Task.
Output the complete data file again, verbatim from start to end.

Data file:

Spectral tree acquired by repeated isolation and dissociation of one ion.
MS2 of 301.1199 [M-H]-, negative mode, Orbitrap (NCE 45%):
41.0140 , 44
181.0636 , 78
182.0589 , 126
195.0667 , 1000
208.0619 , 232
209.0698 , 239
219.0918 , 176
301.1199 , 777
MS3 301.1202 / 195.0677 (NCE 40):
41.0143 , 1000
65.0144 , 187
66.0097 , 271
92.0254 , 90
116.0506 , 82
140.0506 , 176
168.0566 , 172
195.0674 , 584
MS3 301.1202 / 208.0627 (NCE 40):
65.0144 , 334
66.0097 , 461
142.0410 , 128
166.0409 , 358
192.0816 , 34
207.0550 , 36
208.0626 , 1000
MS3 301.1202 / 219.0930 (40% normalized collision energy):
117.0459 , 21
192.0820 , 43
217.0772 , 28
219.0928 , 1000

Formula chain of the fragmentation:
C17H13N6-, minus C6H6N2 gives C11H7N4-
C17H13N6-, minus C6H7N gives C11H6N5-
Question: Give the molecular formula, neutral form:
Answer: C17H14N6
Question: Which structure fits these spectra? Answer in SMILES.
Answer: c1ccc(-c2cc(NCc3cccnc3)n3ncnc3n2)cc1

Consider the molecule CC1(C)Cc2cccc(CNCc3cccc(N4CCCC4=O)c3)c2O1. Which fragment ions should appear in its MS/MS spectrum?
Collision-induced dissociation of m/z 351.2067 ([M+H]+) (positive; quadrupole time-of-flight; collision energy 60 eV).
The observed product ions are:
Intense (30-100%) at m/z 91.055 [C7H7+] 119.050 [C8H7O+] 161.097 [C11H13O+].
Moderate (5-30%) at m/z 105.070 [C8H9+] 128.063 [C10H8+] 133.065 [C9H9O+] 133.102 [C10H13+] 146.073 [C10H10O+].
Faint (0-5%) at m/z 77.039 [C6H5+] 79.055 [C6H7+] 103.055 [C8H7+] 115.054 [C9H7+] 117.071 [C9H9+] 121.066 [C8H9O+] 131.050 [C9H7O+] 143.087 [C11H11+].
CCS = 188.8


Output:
Spectral tree acquired by repeated isolation and dissociation of one ion.
MS2 of 301.1199 [M-H]-, negative mode, Orbitrap (NCE 45%):
41.0140 , 44
181.0636 , 78
182.0589 , 126
195.0667 , 1000
208.0619 , 232
209.0698 , 239
219.0918 , 176
301.1199 , 777
MS3 301.1202 / 195.0677 (NCE 40):
41.0143 , 1000
65.0144 , 187
66.0097 , 271
92.0254 , 90
116.0506 , 82
140.0506 , 176
168.0566 , 172
195.0674 , 584
MS3 301.1202 / 208.0627 (NCE 40):
65.0144 , 334
66.0097 , 461
142.0410 , 128
166.0409 , 358
192.0816 , 34
207.0550 , 36
208.0626 , 1000
MS3 301.1202 / 219.0930 (40% normalized collision energy):
117.0459 , 21
192.0820 , 43
217.0772 , 28
219.0928 , 1000

Formula chain of the fragmentation:
C17H13N6-, minus C6H6N2 gives C11H7N4-
C17H13N6-, minus C6H7N gives C11H6N5-
Question: Give the molecular formula, neutral form:
Answer: C17H14N6
Question: Which structure fits these spectra? Answer in SMILES.
Answer: c1ccc(-c2cc(NCc3cccnc3)n3ncnc3n2)cc1

Consider the molecule CC1(C)Cc2cccc(CNCc3cccc(N4CCCC4=O)c3)c2O1. Which fragment ions should appear in its MS/MS spectrum?
Collision-induced dissociation of m/z 351.2067 ([M+H]+) (positive; quadrupole time-of-flight; collision energy 60 eV).
The observed product ions are:
Intense (30-100%) at m/z 91.055 [C7H7+] 119.050 [C8H7O+] 161.097 [C11H13O+].
Moderate (5-30%) at m/z 105.070 [C8H9+] 128.063 [C10H8+] 133.065 [C9H9O+] 133.102 [C10H13+] 146.073 [C10H10O+].
Faint (0-5%) at m/z 77.039 [C6H5+] 79.055 [C6H7+] 103.055 [C8H7+] 115.054 [C9H7+] 117.071 [C9H9+] 121.066 [C8H9O+] 131.050 [C9H7O+] 143.087 [C11H11+].
CCS = 188.8